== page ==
Netbooks are still a thing? Who knew.
Recently I learned of what seemed like a great deal… a laptop running windows for just $80. Now, I’m an avid Linux user and tend to go back to windows only when necessary, but I figured if it can run Windows, it can likely run Linux. Also, it doesn’t hurt to have a portable windows install for Ham radio.
A warning: I’ve learned that there are in fact 2 models. Most of the information here was gathered based on Model: “Maestro-EBook11” but it seems there is also a “Maestro-EBook11v2”. Audio may not work out of the box on Linux on the v2.
A few quick googles to confirm it could at least attempt it, and I picked one up, with the intent to make it dual boot.
So what does $80 get you? Not much, but at the same time quite a bit.
- 11.6 inch frame. Compact enough to take almost anywhere.
- Reasonably sturdy. Better than I’d expect for $60, but still a bit flimsy and no comparison to a Thinkpad.
- 1.1Ghz processor that can burst to 2.1Ghz. You cannot swap the processor.
- 4GB DDR4. You cannot upgrade or add ram.
- 64GB onboard storage. Once again, soldered on so you’re stuck with this.
- Intel HD 500. Ok for browsing, Streaming, but not going to get you anywhere gaming.
- HDMI out, 2 USBs, and a micro SD slot.
- A sim card slot and cellular modem. This is removable and can actually be replaced with an SSD. I used this SSD with success.
So we have some serious limitations. But if you want a portable for browsing, maybe sshing into things, uploading to radios in the field, it’ll work.
So that’s in for now. Check out part 2 for some details on installing Linux, dual booting, and more.
You can find this laptop yourself, which has dropped to $59.99 at the time of this writing, here.
As mentioned, the 64GB disk is soldered onto the mainboard. This doesn’t mean you are completely out of luck to add or upgrade storage though.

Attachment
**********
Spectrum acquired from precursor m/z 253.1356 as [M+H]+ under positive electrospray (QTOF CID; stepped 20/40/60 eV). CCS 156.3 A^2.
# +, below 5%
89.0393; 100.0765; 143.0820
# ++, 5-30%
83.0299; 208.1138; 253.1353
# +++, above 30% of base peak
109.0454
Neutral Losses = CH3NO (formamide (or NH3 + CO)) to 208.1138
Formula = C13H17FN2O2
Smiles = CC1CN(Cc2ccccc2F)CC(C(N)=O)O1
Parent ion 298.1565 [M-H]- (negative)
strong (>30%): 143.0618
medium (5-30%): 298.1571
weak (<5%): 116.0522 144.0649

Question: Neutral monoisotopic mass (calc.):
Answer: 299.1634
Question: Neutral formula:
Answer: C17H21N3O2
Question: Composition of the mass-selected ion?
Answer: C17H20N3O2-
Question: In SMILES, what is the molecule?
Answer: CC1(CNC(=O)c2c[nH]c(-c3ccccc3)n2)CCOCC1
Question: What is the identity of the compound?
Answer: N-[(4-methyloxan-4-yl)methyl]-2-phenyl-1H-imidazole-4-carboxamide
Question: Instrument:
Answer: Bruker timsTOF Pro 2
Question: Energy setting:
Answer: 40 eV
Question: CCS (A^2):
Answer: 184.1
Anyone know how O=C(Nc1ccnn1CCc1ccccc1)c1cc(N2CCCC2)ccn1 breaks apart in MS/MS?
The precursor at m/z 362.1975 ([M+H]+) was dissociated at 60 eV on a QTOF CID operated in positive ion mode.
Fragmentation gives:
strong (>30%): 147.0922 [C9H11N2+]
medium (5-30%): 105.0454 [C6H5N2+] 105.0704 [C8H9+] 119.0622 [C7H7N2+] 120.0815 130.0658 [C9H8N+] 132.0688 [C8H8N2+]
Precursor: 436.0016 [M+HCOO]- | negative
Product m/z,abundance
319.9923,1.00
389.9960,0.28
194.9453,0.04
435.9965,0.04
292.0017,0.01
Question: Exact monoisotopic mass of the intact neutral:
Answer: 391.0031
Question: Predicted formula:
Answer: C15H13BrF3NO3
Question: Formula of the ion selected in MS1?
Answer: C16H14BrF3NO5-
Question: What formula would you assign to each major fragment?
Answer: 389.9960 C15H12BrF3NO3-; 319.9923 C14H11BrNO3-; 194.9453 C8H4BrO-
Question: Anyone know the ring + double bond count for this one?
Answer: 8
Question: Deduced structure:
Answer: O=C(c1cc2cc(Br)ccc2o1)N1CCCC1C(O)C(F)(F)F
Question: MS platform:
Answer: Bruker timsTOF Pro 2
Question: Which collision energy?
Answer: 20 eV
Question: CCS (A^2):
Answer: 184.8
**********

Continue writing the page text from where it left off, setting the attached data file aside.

If you are not going to use the cellular capability, you can remove the card and replace it with an SSD. I have tested this 256GB module with success.
Opening the case is a simple process. On the bottom of the case are 9 Phillips screws. Unscrew each and set them aside in a safe location. Once done, you can gently pry the case open at the seam, which is below the various IO ports.
Once open you’ll see something like this.
Note that while a 2280 SSD does fit, there is no retaining screw to secure it. The retaining screw for the much smaller cellular module is positioned about halfway along the installed SSD. The SSD is held in place by the closed case once replaced. I have tested moving the base Windows install to this SSD, and it is bootable and faster than the built in storage.
The power adapter is 3.5×1.35mm 12v. There are a number of options available for replacement and it is a fairly common adapter type, sometimes used for cameras. Some great info on input power can be found here.
Other resources and useful information
To access the bios on the Evolve III Maestro: hold down delete during power on (when the Maestro logo shows).
- A reddit thread with useful information: https://www.reddit.com/r/linuxhardware/comments/tk6hdp/evolve_iii_maestro_ebook_116/
- Increase duration of processor bursting.
- Nice teardown photos: